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OPINION: In the Moon of the Falling Leaves
Saturday, October 11 2014
 
Written by Winona LaDuke,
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I’ve just returned from New York City.

There, I attended the People's Climate March, where 400,000 people walked the streets of the city, demanding that governments take action on the climate. It was the largest such rally in U.S. history. I was joined by my two l4 year-old sons, to witness history in the making.

Since we were in town, we also went to the United Nations to see Indigenous peoples. This is to say, the Tadadaho – the leader of the Iroquois Confederacy – open the General Assembly at the United Nations. (He’s sort of like the Dalai Lama of the Iroquois confederacy in my mind). This was the first time that an Indigenous spiritual leader has spoken his language at the United Nations and opened the General Assembly, representing – in this case – the oldest North American democracy and a people much older than the United Nations.

Let us say that history is often made in some moments, those moments are part of a force which changes the course of history. That we know and what that means now, is what I am pondering.

History, after all, teaches that there is a moment when a paradigm shifts. Those moments are often a result of many actions – whether lawsuits, police and civil society conflict, or demonstrations. One moment was the March on Washington, where Rev. Martin Luther King, Jr. delivered the “I Have a Dream” speech on Aug. 28, l963. That was a defining moment in the American Civil Rights Movement. The Civil Rights Act was passed one year later. That law guaranteed people the right to desegregate the schools and motels, restaurants and almost all public facilities.

 

When the 1970 Kent State University student anti-war protests resulted in students being shot by the National Guard, our country took a moment to pause. After all, the guardsmen fired 67 rounds over a period of 13 seconds, killing four students and wounding nine others. The Vietnam War did not end until 1973, but that was a moment I clearly remember as a child. I think we questioned what we were doing in our own country and abroad. Wars, I think we all know, take a while to stop.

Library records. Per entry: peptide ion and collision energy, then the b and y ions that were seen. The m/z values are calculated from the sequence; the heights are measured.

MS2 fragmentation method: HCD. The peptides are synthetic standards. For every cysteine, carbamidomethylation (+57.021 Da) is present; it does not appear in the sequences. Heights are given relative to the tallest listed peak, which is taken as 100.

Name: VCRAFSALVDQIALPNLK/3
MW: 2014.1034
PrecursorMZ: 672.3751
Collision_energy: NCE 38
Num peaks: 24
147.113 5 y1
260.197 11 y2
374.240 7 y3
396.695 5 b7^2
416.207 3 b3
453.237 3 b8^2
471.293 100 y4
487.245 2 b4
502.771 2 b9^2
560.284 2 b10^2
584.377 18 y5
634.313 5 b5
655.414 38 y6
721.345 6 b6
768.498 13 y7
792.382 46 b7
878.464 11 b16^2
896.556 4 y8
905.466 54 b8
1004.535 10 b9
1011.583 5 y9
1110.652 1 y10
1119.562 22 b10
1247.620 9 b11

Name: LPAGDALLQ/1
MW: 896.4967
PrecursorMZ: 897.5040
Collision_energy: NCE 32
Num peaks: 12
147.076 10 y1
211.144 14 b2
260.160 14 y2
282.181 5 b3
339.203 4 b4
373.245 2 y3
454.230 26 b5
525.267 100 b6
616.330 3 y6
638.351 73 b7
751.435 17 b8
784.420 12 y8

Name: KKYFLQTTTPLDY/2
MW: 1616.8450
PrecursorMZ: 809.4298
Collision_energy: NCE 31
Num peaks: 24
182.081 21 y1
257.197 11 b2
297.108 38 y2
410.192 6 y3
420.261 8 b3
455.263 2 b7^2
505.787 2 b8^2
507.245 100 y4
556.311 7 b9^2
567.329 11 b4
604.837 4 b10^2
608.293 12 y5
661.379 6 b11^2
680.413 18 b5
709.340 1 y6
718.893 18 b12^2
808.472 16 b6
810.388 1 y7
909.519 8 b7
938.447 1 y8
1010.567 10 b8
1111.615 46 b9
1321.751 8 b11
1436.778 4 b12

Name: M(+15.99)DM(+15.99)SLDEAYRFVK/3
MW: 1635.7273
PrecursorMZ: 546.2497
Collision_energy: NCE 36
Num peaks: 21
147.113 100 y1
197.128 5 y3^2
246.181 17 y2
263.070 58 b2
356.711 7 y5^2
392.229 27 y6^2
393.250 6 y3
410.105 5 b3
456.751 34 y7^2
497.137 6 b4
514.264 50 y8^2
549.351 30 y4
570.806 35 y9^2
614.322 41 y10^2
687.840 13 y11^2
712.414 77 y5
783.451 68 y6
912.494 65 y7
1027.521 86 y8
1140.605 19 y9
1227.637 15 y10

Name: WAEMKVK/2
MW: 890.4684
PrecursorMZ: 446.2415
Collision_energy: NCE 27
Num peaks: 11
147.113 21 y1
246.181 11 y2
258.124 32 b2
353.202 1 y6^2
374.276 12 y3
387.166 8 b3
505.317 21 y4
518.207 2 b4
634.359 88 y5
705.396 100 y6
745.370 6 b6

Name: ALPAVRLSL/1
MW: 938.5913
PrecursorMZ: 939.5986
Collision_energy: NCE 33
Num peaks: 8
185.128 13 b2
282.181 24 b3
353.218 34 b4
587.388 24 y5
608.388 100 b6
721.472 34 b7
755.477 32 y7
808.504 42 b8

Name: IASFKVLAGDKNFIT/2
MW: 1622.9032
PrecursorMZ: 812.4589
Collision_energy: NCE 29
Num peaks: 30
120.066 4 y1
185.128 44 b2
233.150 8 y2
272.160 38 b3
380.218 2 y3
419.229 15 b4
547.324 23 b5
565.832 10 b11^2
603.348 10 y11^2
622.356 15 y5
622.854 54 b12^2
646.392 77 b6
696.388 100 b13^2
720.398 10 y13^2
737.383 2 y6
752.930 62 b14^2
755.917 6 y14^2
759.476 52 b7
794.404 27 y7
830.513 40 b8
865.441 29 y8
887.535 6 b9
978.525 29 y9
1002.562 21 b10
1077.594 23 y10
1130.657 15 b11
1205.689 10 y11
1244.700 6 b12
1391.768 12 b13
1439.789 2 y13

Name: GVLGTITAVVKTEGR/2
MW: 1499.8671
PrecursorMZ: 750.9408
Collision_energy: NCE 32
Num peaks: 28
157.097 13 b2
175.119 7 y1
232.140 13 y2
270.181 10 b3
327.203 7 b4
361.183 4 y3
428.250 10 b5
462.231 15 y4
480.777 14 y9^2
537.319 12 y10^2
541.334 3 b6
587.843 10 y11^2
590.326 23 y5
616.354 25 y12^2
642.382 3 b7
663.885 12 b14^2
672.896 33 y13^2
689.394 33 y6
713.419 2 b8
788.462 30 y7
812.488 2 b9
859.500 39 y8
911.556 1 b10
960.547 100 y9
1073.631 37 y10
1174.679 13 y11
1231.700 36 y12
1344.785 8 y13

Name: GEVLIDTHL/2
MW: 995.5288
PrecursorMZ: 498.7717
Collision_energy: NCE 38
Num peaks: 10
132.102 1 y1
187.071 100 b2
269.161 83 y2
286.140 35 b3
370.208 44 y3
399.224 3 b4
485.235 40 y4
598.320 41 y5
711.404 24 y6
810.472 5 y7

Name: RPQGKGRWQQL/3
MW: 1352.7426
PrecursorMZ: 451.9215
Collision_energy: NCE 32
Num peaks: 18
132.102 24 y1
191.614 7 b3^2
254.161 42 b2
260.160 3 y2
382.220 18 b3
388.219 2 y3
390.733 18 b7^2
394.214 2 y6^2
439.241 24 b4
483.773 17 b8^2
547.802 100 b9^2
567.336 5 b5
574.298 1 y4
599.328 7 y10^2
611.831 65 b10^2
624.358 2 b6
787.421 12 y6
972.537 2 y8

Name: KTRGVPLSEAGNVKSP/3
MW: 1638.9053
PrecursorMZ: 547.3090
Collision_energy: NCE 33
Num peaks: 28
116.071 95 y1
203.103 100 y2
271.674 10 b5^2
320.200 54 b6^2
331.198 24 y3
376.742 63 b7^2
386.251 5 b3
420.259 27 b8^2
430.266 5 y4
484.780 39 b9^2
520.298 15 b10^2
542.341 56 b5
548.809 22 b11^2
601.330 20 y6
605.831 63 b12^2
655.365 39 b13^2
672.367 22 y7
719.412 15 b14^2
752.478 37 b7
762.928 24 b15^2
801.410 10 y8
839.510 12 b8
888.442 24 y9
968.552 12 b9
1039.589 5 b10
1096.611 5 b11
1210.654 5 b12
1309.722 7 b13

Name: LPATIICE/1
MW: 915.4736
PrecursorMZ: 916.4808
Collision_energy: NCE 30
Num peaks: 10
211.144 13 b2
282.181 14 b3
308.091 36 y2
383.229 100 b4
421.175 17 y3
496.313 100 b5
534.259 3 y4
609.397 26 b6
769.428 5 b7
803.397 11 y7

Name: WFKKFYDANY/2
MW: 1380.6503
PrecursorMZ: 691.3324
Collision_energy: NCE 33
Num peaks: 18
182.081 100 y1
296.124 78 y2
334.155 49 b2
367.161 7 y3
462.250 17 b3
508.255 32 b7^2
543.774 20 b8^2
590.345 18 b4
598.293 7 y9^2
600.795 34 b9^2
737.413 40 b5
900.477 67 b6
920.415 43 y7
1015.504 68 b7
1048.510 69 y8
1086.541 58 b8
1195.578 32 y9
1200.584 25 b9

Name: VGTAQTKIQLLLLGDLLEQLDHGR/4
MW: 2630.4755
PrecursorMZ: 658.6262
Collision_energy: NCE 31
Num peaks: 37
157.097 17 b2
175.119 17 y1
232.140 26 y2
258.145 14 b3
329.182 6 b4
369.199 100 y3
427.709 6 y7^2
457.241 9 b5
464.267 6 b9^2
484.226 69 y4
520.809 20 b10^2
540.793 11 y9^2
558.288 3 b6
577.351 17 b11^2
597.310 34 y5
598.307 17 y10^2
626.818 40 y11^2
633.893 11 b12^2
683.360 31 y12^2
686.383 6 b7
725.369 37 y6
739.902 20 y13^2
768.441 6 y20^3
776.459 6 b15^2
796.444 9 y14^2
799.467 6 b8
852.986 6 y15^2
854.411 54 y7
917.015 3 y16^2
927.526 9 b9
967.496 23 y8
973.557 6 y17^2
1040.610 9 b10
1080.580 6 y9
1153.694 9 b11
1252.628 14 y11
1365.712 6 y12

In l993, South Africa had its first elections, after decades of repression, violence and the 28 year jailing of Nelson Mandela under Apartheid. That year, all people had a right to vote and what had been a modern slavery system was abolished. It took time, consciousness and many forces to make change.

I don’t know, but maybe we will learn something from Ferguson, Mo. as well. Like, perhaps military weapons should not be sent to civilian forces. Perhaps we will consider if U.S. citizens who protest should be tear-gassed or shot by their own police. Even if they are not white college students.

So, here is to say, that it is time to be conscious of this time and opportunity to make our world better. It’s time to change the course of our collective history. After all, governments have been negotiating on climate for about half of my life. It turns out that carbon dioxide levels are 63 percent higher than they were in 1990. North Dakota itself, has some of the dirtiest coal plants in the country, along with neighboring Montana and Wyoming, all big sky states, with an aging coal generation. Flaring off all that fracked oil and gas is not helping much either.

On a percentage basis, more gas is flared in the state than in any other domestic oil field and at a level equal to Russia and twice that in Nigeria. It’s about the equivalent to 300,000 cars on the road. We might want to look into that, if we want to hang out for a bit longer and not end up in catastrophe.

Change happens in different ways. The day after the climate rally, the Rockefeller Brothers Fund, an $800 million foundation that made its money on fossil fuels, announced that it would divest in fossil fuel holdings, because holding them when the planet combusts is a bad idea.

It’s called a stranded asset and even the Rockefellers see the need to change. That’s a different form of change, but it is a shift.

I witnessed history on Sept. 21. Native leaders, after 40 years of asking the United Nations to recognize the rights of Indigenous peoples, were present in all their glory. There’s a U.S. Justice Department investigation into the police use of force in Ferguson, which I hope will result in some rethinking of police behavior and weaponry. And who knows what else.

In this moon of the falling leaves, we were all present for some remarkable moments. We all should be that change.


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